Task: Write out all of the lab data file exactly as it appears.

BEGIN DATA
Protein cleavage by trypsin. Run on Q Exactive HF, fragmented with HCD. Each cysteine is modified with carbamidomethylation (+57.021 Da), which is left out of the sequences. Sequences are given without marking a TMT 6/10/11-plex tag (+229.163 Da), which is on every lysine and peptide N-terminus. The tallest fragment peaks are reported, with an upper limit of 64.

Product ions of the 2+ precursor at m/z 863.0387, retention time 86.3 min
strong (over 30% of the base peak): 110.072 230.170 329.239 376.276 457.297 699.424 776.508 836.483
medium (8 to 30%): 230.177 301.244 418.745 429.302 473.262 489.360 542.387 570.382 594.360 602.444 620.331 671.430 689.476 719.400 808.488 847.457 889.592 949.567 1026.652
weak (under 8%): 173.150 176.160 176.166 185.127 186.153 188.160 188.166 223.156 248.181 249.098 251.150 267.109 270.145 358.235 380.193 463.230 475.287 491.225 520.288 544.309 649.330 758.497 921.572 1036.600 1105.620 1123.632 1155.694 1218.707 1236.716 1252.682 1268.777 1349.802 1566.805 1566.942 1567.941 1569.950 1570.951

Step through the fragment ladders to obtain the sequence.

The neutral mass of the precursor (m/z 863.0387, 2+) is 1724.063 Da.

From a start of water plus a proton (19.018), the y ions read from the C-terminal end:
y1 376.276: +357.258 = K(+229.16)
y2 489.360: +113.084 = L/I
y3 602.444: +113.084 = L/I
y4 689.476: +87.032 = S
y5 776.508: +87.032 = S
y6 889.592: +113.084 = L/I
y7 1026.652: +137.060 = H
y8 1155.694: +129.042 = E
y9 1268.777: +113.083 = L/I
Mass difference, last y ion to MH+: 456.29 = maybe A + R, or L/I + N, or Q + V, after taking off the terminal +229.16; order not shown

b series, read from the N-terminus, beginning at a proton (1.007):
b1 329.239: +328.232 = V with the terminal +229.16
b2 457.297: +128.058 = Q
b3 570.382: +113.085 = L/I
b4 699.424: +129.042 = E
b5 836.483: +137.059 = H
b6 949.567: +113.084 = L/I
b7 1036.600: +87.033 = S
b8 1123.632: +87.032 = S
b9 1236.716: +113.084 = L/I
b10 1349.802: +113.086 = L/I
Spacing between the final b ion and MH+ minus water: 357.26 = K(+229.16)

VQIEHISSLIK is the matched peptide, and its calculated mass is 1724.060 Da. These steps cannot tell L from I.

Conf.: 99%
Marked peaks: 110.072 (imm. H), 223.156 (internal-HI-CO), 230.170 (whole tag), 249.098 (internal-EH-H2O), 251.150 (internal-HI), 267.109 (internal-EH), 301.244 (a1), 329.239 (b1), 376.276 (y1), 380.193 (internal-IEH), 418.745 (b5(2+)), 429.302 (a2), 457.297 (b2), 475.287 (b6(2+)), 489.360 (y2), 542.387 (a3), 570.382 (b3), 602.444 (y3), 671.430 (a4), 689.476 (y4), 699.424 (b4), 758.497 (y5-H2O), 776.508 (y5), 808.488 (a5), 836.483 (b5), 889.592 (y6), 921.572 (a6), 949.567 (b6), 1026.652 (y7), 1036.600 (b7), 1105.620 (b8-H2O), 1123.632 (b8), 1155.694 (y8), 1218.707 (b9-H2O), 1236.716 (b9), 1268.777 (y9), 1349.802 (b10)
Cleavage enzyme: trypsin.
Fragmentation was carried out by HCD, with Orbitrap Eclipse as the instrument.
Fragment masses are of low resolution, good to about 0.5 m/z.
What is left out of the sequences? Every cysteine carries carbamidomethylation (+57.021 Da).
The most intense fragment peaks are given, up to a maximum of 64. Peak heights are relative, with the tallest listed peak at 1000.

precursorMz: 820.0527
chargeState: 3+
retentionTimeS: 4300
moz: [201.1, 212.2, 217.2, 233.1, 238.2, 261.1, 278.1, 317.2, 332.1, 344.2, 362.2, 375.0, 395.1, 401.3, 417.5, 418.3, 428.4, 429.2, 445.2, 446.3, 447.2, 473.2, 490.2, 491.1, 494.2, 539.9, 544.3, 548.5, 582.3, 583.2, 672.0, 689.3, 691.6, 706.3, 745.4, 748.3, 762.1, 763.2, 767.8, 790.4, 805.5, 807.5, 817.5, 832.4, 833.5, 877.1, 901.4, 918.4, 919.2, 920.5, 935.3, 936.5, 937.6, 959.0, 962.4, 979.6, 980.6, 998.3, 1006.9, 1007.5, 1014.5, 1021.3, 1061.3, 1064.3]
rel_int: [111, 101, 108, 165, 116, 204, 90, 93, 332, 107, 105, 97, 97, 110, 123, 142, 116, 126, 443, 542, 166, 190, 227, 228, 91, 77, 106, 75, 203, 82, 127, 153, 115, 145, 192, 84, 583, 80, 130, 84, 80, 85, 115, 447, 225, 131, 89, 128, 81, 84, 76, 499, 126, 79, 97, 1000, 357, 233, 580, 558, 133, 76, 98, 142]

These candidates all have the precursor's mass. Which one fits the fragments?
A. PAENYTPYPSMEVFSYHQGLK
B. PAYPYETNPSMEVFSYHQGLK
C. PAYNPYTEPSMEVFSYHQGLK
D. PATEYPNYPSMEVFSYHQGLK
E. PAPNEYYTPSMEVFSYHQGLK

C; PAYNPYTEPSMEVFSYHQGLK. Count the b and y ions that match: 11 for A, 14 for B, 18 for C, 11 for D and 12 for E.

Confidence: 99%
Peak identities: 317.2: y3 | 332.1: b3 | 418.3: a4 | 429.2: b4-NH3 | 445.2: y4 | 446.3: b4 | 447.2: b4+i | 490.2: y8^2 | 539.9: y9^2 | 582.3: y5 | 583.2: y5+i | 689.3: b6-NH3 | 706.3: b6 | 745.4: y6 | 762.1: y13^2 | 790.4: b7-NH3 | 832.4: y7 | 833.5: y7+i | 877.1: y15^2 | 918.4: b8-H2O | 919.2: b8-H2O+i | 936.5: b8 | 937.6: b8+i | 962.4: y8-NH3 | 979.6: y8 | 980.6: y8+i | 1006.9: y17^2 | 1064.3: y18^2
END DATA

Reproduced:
Protein cleavage by trypsin. Run on Q Exactive HF, fragmented with HCD. Each cysteine is modified with carbamidomethylation (+57.021 Da), which is left out of the sequences. Sequences are given without marking a TMT 6/10/11-plex tag (+229.163 Da), which is on every lysine and peptide N-terminus. The tallest fragment peaks are reported, with an upper limit of 64.

Product ions of the 2+ precursor at m/z 863.0387, retention time 86.3 min
strong (over 30% of the base peak): 110.072 230.170 329.239 376.276 457.297 699.424 776.508 836.483
medium (8 to 30%): 230.177 301.244 418.745 429.302 473.262 489.360 542.387 570.382 594.360 602.444 620.331 671.430 689.476 719.400 808.488 847.457 889.592 949.567 1026.652
weak (under 8%): 173.150 176.160 176.166 185.127 186.153 188.160 188.166 223.156 248.181 249.098 251.150 267.109 270.145 358.235 380.193 463.230 475.287 491.225 520.288 544.309 649.330 758.497 921.572 1036.600 1105.620 1123.632 1155.694 1218.707 1236.716 1252.682 1268.777 1349.802 1566.805 1566.942 1567.941 1569.950 1570.951

Step through the fragment ladders to obtain the sequence.

The neutral mass of the precursor (m/z 863.0387, 2+) is 1724.063 Da.

From a start of water plus a proton (19.018), the y ions read from the C-terminal end:
y1 376.276: +357.258 = K(+229.16)
y2 489.360: +113.084 = L/I
y3 602.444: +113.084 = L/I
y4 689.476: +87.032 = S
y5 776.508: +87.032 = S
y6 889.592: +113.084 = L/I
y7 1026.652: +137.060 = H
y8 1155.694: +129.042 = E
y9 1268.777: +113.083 = L/I
Mass difference, last y ion to MH+: 456.29 = maybe A + R, or L/I + N, or Q + V, after taking off the terminal +229.16; order not shown

b series, read from the N-terminus, beginning at a proton (1.007):
b1 329.239: +328.232 = V with the terminal +229.16
b2 457.297: +128.058 = Q
b3 570.382: +113.085 = L/I
b4 699.424: +129.042 = E
b5 836.483: +137.059 = H
b6 949.567: +113.084 = L/I
b7 1036.600: +87.033 = S
b8 1123.632: +87.032 = S
b9 1236.716: +113.084 = L/I
b10 1349.802: +113.086 = L/I
Spacing between the final b ion and MH+ minus water: 357.26 = K(+229.16)

VQIEHISSLIK is the matched peptide, and its calculated mass is 1724.060 Da. These steps cannot tell L from I.

Conf.: 99%
Marked peaks: 110.072 (imm. H), 223.156 (internal-HI-CO), 230.170 (whole tag), 249.098 (internal-EH-H2O), 251.150 (internal-HI), 267.109 (internal-EH), 301.244 (a1), 329.239 (b1), 376.276 (y1), 380.193 (internal-IEH), 418.745 (b5(2+)), 429.302 (a2), 457.297 (b2), 475.287 (b6(2+)), 489.360 (y2), 542.387 (a3), 570.382 (b3), 602.444 (y3), 671.430 (a4), 689.476 (y4), 699.424 (b4), 758.497 (y5-H2O), 776.508 (y5), 808.488 (a5), 836.483 (b5), 889.592 (y6), 921.572 (a6), 949.567 (b6), 1026.652 (y7), 1036.600 (b7), 1105.620 (b8-H2O), 1123.632 (b8), 1155.694 (y8), 1218.707 (b9-H2O), 1236.716 (b9), 1268.777 (y9), 1349.802 (b10)
Cleavage enzyme: trypsin.
Fragmentation was carried out by HCD, with Orbitrap Eclipse as the instrument.
Fragment masses are of low resolution, good to about 0.5 m/z.
What is left out of the sequences? Every cysteine carries carbamidomethylation (+57.021 Da).
The most intense fragment peaks are given, up to a maximum of 64. Peak heights are relative, with the tallest listed peak at 1000.

precursorMz: 820.0527
chargeState: 3+
retentionTimeS: 4300
moz: [201.1, 212.2, 217.2, 233.1, 238.2, 261.1, 278.1, 317.2, 332.1, 344.2, 362.2, 375.0, 395.1, 401.3, 417.5, 418.3, 428.4, 429.2, 445.2, 446.3, 447.2, 473.2, 490.2, 491.1, 494.2, 539.9, 544.3, 548.5, 582.3, 583.2, 672.0, 689.3, 691.6, 706.3, 745.4, 748.3, 762.1, 763.2, 767.8, 790.4, 805.5, 807.5, 817.5, 832.4, 833.5, 877.1, 901.4, 918.4, 919.2, 920.5, 935.3, 936.5, 937.6, 959.0, 962.4, 979.6, 980.6, 998.3, 1006.9, 1007.5, 1014.5, 1021.3, 1061.3, 1064.3]
rel_int: [111, 101, 108, 165, 116, 204, 90, 93, 332, 107, 105, 97, 97, 110, 123, 142, 116, 126, 443, 542, 166, 190, 227, 228, 91, 77, 106, 75, 203, 82, 127, 153, 115, 145, 192, 84, 583, 80, 130, 84, 80, 85, 115, 447, 225, 131, 89, 128, 81, 84, 76, 499, 126, 79, 97, 1000, 357, 233, 580, 558, 133, 76, 98, 142]

These candidates all have the precursor's mass. Which one fits the fragments?
A. PAENYTPYPSMEVFSYHQGLK
B. PAYPYETNPSMEVFSYHQGLK
C. PAYNPYTEPSMEVFSYHQGLK
D. PATEYPNYPSMEVFSYHQGLK
E. PAPNEYYTPSMEVFSYHQGLK

C; PAYNPYTEPSMEVFSYHQGLK. Count the b and y ions that match: 11 for A, 14 for B, 18 for C, 11 for D and 12 for E.

Confidence: 99%
Peak identities: 317.2: y3 | 332.1: b3 | 418.3: a4 | 429.2: b4-NH3 | 445.2: y4 | 446.3: b4 | 447.2: b4+i | 490.2: y8^2 | 539.9: y9^2 | 582.3: y5 | 583.2: y5+i | 689.3: b6-NH3 | 706.3: b6 | 745.4: y6 | 762.1: y13^2 | 790.4: b7-NH3 | 832.4: y7 | 833.5: y7+i | 877.1: y15^2 | 918.4: b8-H2O | 919.2: b8-H2O+i | 936.5: b8 | 937.6: b8+i | 962.4: y8-NH3 | 979.6: y8 | 980.6: y8+i | 1006.9: y17^2 | 1064.3: y18^2